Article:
Part of the rationale for the CTP studentships is to build capacity in the number of individuals able to serve the sector in the future post their degrees.  For this reason alone it is more challenging to award studentships to very senior applicants as their ability to serve the horticultural industry in the period after their research is more constrained.  That said, we will endeavour to remove any age bias in the final decision regarding making an award, and intellectual capability, prior education, experience, attitude, and stated interest in the topic are the overriding criteria employed. 


Whilst we are pleased to have had the opportunity to award studentships to individuals with a wide range of ethnic backgrounds, it remains a challenge for the CTP to ensure that the studentships offered are made known to all ethnicities in British society, or to overseas students when the funding criteria allow, especially if the individual is not currently in education at one of the CTP’s university partners.

The CTP believes that it has made a reasonable start to ensure that its’ student cohort is sufficiently diverse and representative, but it also recognises that this is one area that remains work-in-progress.  In particular, we need to be more proactive and attract more Asian British and Black British applicants in the future, which we will endeavour to attract through more targeted advertising on specific BAME and diversity websites as well as through social media websites that are more likely to be seen by these communities. 


The CTP wishes to ensure that their studentship opportunities are available to all those with the intellectual capability to carry out the research regardless of any physical disability.  Some disabilities are not obvious.  Historically, a large percentage of the applicants have either not disclosed their disability or have withheld the information for personal reasons, possibly in the belief that this will count against them, although this is far from the case.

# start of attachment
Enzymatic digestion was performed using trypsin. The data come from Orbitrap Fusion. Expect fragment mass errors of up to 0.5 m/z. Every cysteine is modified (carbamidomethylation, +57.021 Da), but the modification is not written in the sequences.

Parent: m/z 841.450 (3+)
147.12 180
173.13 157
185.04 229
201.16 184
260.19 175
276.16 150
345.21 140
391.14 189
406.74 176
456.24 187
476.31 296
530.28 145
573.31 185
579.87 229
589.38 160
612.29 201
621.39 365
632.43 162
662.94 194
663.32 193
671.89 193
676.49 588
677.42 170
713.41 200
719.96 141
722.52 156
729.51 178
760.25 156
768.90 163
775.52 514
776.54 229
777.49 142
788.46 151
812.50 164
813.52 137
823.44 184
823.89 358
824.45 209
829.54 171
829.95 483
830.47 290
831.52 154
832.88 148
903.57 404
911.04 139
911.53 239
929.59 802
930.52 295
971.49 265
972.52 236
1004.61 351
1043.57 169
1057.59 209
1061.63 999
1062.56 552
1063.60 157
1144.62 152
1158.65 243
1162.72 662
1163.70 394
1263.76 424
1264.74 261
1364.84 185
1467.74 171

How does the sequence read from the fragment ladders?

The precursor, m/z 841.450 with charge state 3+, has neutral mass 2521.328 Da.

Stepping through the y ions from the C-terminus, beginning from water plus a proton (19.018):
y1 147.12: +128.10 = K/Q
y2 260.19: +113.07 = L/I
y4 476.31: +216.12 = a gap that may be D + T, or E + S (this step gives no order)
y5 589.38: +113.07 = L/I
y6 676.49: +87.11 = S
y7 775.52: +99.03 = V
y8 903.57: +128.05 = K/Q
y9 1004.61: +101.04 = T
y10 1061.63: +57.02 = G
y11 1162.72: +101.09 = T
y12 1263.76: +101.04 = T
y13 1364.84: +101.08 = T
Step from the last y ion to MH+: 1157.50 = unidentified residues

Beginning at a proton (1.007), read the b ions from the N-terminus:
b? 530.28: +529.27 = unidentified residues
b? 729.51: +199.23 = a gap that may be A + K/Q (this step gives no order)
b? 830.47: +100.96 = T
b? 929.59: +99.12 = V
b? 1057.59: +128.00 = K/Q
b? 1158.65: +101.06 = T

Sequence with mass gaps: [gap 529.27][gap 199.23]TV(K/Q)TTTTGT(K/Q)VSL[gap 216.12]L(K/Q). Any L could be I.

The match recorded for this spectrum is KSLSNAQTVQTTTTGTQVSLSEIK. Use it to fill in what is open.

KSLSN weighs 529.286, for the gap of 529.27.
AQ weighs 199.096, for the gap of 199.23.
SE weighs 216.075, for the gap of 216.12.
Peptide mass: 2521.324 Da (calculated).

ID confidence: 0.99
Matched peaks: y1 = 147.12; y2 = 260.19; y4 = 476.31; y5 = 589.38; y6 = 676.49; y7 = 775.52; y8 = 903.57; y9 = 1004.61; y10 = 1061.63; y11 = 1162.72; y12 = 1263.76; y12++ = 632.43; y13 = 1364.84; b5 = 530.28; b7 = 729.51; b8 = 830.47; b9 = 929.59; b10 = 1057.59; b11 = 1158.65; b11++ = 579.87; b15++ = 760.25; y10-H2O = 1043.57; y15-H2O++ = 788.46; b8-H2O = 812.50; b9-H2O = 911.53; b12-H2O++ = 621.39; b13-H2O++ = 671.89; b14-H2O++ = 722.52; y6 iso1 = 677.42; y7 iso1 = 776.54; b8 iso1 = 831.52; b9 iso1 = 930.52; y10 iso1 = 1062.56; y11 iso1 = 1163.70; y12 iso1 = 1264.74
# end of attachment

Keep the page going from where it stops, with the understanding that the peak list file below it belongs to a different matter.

In the applications received to date, the CTP has positively discriminated in favour of appointing disabled candidates as they face many more challenges in life than able-bodied applicants. We plan to continue to do so in the future as long as the disability is not so severe that the likely success in completing the studentship project could be significantly compromised.        


The CTP does not discriminate on the basis of an applicant’s sexuality, nor do we seek to be inquisitive or intrusive about their sexuality in interviews.  However, where candidates make us aware of their sexual preference, we endeavour to ensure that no element of bias is included in the decision as to whether to award a studentship or not, which ultimately will be decided based on intellectual capability, prior education, experience, attitude and stated interest in the topic.  

The CTP will endeavour to target their advertising to attract more LBGTQ+ candidates in the future using appropriate social media and other sector websites, which are likely to be seen by these individuals.


The CTP does not currently collect metrics regarding applicants’ religion as it is not required to do so by the funders, BBSRC.  The CTP does not plan to collect this information in the immediate future but this position will be regularly reviewed from time to time, especially if an element of bias appears to have occurred. 

The CTP supports religious freedom and respects all those that wish to practice their beliefs.  Any student appointed to a CTP project will be able to carry out their worship as required by their religion.


The CTP does not currently collect metrics regarding applicants’ socio-economic background as it is not required to do so by the funders, BBSRC.  The CTP does not plan to collect this information in the immediate future but this position will be regularly reviewed from time to time, especially if an element of bias appears to have occurred. 

The CTP is agnostic in respect of socio-economic background but, if all other factors are equal, will favour those applicants from disadvantaged backgrounds in order that they may achieve their highest potential.